Gohara completed at least six innings in four of the five starts he made after getting his first call to the Majors in September. The 21-year-old hurler surrendered just one earned run in two of those outings and opened some eyes as his fastball averaged 96.5 mph -- the fifth-highest velocity among all MLB pitchers who threw at least 200 fastballs last year.

Allard will likely open this season with Triple-A Gwinnett, but there is a chance he could reach the Majors at some point this summer. His stock rose last year as he skipped the Class A Advanced level and then proceeded to produce a 3.18 ERA over 27 starts for Mississippi. He pitched most of the season at 19 years old and did not face a single batter who was younger than him.

Video: Top Prospects: Kolby Allard, LHP, Braves

Fried hasn't necessarily produced eye-popping statistics since returning from Tommy John surgery during the 2016 season. The 23-year-old lefty posted a 5.54 ERA over 21 combined starts for Mississippi and Gwinnett last year. But after making four relief appearances for Atlanta in August, he displayed the potential of his curveball during four late-season starts. He limited the Cubs to one run over five innings at Wrigley Field on Sept. 3 to earn the win in what was his first start.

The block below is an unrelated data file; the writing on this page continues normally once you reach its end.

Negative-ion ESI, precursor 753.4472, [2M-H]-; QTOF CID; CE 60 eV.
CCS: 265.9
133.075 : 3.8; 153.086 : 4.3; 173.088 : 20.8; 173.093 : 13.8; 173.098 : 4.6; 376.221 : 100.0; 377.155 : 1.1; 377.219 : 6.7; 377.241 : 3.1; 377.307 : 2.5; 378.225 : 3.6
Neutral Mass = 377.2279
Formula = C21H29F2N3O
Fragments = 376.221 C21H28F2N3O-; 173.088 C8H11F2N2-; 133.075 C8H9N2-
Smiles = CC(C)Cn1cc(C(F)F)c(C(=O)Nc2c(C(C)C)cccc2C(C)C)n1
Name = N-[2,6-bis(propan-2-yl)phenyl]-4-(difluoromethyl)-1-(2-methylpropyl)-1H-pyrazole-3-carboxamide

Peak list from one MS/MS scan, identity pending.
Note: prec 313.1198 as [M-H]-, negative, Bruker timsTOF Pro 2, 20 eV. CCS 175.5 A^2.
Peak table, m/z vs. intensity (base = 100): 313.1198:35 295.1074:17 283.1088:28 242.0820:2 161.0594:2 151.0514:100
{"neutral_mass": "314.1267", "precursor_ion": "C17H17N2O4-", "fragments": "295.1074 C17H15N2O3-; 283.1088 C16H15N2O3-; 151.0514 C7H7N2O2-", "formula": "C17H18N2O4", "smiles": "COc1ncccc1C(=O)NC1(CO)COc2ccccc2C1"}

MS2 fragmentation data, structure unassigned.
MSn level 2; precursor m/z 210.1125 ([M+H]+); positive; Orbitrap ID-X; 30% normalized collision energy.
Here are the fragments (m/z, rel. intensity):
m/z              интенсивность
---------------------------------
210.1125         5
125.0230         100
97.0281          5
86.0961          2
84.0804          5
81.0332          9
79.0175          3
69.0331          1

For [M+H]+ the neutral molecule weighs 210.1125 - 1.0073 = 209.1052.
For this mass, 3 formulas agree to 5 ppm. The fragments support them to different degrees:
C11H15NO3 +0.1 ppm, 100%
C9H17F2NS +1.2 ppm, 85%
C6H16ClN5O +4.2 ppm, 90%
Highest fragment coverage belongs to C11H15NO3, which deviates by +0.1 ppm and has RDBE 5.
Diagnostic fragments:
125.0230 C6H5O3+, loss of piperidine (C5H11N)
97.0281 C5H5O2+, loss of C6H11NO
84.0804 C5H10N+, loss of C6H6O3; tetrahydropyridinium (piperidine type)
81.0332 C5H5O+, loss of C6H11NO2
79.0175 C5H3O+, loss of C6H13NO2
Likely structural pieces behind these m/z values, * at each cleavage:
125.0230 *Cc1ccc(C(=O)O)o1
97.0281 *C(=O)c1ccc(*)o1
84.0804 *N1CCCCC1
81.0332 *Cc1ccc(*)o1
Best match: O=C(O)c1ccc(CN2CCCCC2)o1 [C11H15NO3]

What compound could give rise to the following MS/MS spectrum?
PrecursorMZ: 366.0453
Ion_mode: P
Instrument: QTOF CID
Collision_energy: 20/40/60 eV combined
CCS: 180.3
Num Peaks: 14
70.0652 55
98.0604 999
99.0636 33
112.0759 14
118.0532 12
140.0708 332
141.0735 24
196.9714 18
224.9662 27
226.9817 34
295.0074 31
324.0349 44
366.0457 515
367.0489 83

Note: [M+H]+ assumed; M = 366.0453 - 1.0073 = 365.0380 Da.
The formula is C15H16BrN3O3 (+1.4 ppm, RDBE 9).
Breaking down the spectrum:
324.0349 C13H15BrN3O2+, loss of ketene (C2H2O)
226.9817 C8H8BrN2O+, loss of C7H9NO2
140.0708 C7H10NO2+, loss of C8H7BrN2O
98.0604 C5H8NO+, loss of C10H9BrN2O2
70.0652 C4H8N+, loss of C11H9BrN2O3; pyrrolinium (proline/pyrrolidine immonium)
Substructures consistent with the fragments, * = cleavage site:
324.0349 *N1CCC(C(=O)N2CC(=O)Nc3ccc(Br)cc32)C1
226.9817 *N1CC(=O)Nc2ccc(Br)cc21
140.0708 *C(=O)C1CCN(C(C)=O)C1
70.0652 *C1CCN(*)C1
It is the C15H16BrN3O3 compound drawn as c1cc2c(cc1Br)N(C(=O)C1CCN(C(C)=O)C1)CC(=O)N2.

Mark Bowman has covered the Braves for MLB.com since 2001.

 

Atlanta Braves

After '17 progress, Allard excited for next step

Braves' No. 2 prospect confident after overcoming challenges last season
MLB.com

ATLANTA -- Kolby Allard breezed through the early portion of last season, and he finished with a flurry that strengthened his status as one of baseball's top pitching prospects. But his most beneficial stretch occurred midway through the season, when he struggled for a couple of weeks and then provided a glimpse of his mental resolve.

"I think [the rough stretch] made me a better player, and I'm super excited about the way I matured," Allard said. "After I struggled, I said to myself, 'There are two ways you can go about this. You can roll over and coast the rest of this year, or you can make some adjustments and battle through it.' I was really happy about how I finished the year."